But still for me I would be a little leery and wonder how much effort the federal government will put into the case.

And I’m not the only one to think that, in an article in Pink News,
Trump’s Attorney General ‘cynically exploiting’ murder of trans teenBy Nick Duffy
16th October 2017

Trump’s Attorney General has been accused of cynically exploiting a transphobic murder for good PR.

16-year-old Kedarie Johnson was shot to death last year in Iowa.

Jorge “Lumni” Sanders-Galvez was charged with first-degree murder over the shooting, but the state’s hate crime laws do not protect LGBT people, meaning the case could not be treated as a hate crime.

However, Trump’s Attorney General Jeff Sessions has intervened in the case – putting out a release declaring that he would pursue hate crime charges federally.
Pro-LGBT law firm Lambda Legal accused Sessions of a “cynical publicity stunt” by seeking positive coverage for simply following the precedent set by the Obama administration, at the same time he works to undermine civil rights protections for transgender workers.

Lambda Legal Director of Strategy Sharon McGowan said: “Of course it is important and right that the Department of Justice assist in bringing to justice the murderer of Kedarie/Kandicee Johnson, one of the far too many transgender people, and especially transgender people of color, targeted in the ongoing lethal epidemic of hate violence.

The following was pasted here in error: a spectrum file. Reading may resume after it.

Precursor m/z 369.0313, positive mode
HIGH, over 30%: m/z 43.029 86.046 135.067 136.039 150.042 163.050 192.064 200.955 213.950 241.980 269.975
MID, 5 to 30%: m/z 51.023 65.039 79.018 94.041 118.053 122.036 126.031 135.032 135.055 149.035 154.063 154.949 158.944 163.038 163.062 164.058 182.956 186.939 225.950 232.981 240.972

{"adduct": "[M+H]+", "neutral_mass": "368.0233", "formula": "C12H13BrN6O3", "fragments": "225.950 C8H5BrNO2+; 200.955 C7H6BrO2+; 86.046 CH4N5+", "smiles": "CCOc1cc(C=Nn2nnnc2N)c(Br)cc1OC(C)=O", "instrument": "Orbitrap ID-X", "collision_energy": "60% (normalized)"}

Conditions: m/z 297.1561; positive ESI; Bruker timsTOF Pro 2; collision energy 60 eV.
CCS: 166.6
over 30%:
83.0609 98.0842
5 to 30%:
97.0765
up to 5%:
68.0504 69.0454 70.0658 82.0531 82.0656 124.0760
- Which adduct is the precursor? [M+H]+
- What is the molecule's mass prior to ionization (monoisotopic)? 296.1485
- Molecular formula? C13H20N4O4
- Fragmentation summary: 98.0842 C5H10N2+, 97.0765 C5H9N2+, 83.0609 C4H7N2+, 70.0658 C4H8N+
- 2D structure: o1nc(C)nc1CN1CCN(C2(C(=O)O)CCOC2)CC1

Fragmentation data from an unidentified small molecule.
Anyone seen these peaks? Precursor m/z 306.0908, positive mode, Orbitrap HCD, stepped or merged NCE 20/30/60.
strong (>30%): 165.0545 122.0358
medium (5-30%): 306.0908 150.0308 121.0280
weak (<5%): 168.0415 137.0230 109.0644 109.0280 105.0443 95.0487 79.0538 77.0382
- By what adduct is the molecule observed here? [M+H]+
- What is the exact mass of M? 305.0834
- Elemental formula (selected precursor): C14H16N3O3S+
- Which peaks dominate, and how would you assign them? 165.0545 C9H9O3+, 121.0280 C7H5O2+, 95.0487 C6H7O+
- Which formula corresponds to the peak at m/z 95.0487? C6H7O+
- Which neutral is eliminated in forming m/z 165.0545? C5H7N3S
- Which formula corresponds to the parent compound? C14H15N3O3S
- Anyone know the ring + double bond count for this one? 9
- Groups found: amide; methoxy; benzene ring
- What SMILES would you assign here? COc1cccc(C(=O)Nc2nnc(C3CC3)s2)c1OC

“But it is the height of cynicism for Attorney General Jeff Sessions to use this – frankly rare – instance of civil rights enforcement under his tenure to deflect from the current department’s sustained opposition to its historic mission.
Maybe the Attorney General Jeff Sessions sees hate crime differently than discrimination; hopefully that is the case.

FanFair Day 1

The day started off with an Orientation Brunch and I left right after I eat and before the orientation, it is the same talk that they give every year so I wasn’t interested in sticking around for it. Instead I went grocery shopping and bought some stuff to have in my room for the week.

I wanted to attend the keynote address by Nick Adams who is Director of Transgender Media & Representation at GLAAD but life got in the way, I got some type of stomach bug and I didn’t want to get too far away from my room.

In the evening I went to the Virginia Prince Transgender Pioneer Award Banquet where they honored where they will honor Gwen Smith and Martine Rothblatt. Dallas Denny gave the introduction and the award to Gwen Smith and she gave a short speech.

In her introduction Ms. Dallas talked about Ms. Smith’s history as an activists and of her many accomplishments,